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12,000 PEOPLE HELPED WRITE THIS FIVE-FOOT BIB LE A handw ritten Bible, five feet, two inches in height and three feet, six inches in breadth, to which 12,000 people have contributed, is being pre­ pared by the Bible Crusade Society of London. Twelve goat skins have been used to make the covers of the book. These covers are now on ex­ hibition while w orkers are getting into shape the many sections w ritten by clergy of various denominations, engineers and business men. The sheets of stout paper are being a t­ tached by means of linen hinges to strips of sim ilar m aterial which form the back of the book. It is sown with twine in the old fashioned way. It is hoped th a t the Bible when completed will be mounted on a m otor ca r and sent around the country.

thoughts feed upon God’s-truth. They are not like the man the Psalmist describes, who is ’^¡like a tree planted by rivers o f water.” • I f we are to be like trees, we must grow at both ends. The.tree sends up its strong trunk. Its wide branches furnish shade. Its flowers are for beauty: Its fruit is for the Satisfaction of man. But there will be no such devel­ opment in mid-air unless the tree has grown just as deeply on the other end. There must be that unseen, secret life K th e roots of the soul. There must? be meditation to reach down into the soil of God’s truth and draw up the living waters. All the sap the tree has must come up from the roots, and all the spiritual power and fruitage of the Christian depends upon his power to absorb the elements of the new life through communion with his Lord and meditation in His life-giving Word. . “Happy the heart that keeps its twilight hour, And in the depths of heavenly peace reclined, Loves to commune with thoughts of tender power— Thoughts that ascend, like angels beautiful, A shining Jacob’s ladder of the mind.” V-L-, - Christian Individualism “L et every man be fully persuaded in his own mind ’ ’ (Rom. 14:5). H E R E is a principle of Bible knowledge applied by the Apostle Paul to the deciding.of the Sabbath issue, which perplexed many Jewish converts of the early church. It is one which certainly should be applied to every other controversy concerning matters which can be decided only by ascertaining what the Word of God teaches. The words are especially striking as applied to the Sabbath question. Some Jewish converts still clung to the Saturday Sabbath as a permanent obligation to be kept in addition to the resurrection day, or Lord’s Day: “One man esteemeth one day above another,” says the Apostle, “another esteemeth every day alike. L e t every man be fully persuaded in his own m in d ” Surely Paul could not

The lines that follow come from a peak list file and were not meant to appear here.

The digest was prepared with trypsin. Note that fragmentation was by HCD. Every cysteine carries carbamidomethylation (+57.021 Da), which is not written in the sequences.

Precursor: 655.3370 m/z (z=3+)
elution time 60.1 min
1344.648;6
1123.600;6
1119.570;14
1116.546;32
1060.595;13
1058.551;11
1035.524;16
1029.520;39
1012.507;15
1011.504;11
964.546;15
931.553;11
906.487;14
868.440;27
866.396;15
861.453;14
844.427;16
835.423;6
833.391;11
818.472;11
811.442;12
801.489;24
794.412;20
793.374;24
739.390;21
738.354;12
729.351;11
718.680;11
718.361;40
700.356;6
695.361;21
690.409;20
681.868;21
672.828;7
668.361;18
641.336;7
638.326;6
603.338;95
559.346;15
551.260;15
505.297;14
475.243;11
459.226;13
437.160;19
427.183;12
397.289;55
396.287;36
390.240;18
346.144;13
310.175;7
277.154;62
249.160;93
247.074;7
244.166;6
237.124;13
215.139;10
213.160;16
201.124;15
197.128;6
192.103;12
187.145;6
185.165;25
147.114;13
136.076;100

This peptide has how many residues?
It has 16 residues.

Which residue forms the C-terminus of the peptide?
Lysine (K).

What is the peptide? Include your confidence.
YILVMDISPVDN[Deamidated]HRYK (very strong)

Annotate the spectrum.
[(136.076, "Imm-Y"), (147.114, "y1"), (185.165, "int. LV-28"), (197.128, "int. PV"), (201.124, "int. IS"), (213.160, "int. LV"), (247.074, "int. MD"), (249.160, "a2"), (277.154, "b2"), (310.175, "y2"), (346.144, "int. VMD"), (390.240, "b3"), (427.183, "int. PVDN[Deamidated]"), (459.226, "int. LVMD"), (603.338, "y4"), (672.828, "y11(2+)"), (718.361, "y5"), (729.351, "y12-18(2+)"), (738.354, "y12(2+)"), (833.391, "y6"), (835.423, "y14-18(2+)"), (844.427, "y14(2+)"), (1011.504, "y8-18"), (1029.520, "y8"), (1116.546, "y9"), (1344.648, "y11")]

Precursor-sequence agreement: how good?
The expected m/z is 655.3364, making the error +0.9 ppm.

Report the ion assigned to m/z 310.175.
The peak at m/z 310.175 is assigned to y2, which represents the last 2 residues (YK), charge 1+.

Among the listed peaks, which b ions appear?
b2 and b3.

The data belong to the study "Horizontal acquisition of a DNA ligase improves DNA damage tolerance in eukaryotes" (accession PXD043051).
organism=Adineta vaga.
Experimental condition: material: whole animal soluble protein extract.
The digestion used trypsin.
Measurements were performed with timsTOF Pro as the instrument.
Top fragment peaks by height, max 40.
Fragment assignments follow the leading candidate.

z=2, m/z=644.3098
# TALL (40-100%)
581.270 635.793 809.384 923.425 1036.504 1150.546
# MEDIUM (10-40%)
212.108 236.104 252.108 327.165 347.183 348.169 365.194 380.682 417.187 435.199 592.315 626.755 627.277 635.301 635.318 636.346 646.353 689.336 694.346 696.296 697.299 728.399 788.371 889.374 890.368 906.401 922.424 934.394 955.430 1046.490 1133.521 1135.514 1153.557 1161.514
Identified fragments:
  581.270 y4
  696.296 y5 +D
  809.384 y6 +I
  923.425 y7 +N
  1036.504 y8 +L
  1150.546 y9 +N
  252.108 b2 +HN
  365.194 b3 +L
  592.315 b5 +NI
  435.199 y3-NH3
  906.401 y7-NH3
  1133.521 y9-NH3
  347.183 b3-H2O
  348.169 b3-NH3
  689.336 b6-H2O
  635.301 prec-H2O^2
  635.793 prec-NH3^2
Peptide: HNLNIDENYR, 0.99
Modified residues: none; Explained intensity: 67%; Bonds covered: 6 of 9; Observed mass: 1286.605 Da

Mississippi Valley is a divine judgment upon them! Yet how many are quick to do this sort of thing! How great would be our own danger should God always cause us immediately to pay the penalty of our secret sins! Was it not this very spirit that Jesus rebuked when some came to tell Him of the eighteen on whom the tower of Siloam fell? (Lk. 13:1-5.) Does not that put in the same condemnation those who publicly charge that wars, pestilences, fires, storms, earthquakes, or other calamities which have befallen a people, are a divine stroke ? Chris­ tian editors have frequently made such pronouncements. We doubt their wisdom, even though it is undoubtedly true that much of the suffering of society is a direct con­ sequence of the toleration of open vice. Let us leave the judging to Him, and concern ourselves, as did our Sav­ iour, in doing what we can to relieve suffering, as we should desire others-, to do were we the victims. A Meditation on Meditation I T is said of the “blessed” man in Psalm 1, that he is a man who “meditates day and night” in God’s Word. We are wondering how many Christians there are in these days who know what it is to “meditate” even in the day time, to say nothing of in their wakeful hours. Meditation is a man’s spiritual index.' An index is placed in front of a book to indicate the contents. What do you meditate upon? That will tell you the kind of a man you are. And what is meditation ? It is to discourse with your­ self. It is the digestive system of the mind. By it truth is turned into spiritual nourishment. It assists memory to lock up the jewels of divine truth in the treasury'of the heart. If you are not growing, it is only for lack of nourishment, and how can one get nourishment without a digestive system? It is.only those whose thoughts are fixed on spiritual things who can experience the power of them in their lives. Much of the preaching and teaching today is like pouring water on a duck’s back. People do not let their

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Creed and Deed T HE. editor of “The Presbyterian,” a short time ago, brought forth an editorial in answer to the statement so commonly heard today in liberalistic circles, that it is what a man is, and not what he believes, that really matters. “Christianity as a life,” declared the editor, “is the fruit of Christianity as a system of doctrines dealing with historical and eternal realities.” The Editor of “The Pres­ byterian Advance” promptly took exception to this state­ ment. He argued that were this true, there would be as many different kinds of Christian life as there are systems of doctrine. He drew the conclusion that the Christian life is simply the result of the indwelling Christ and one’s system of doctrine has little, if anything, to do with it. We shall do well to devote somé serious reflection to this issuéy for it is squarely before us in these days when some preachers are trying to get free of Christian doc­ trine and at the samé time cling to Christ. Can the two be separated? Can one accept the Person of Christ and experience the indwelling Christ without having any par­ ticular beliefs about Him? Can one acknowledge Him as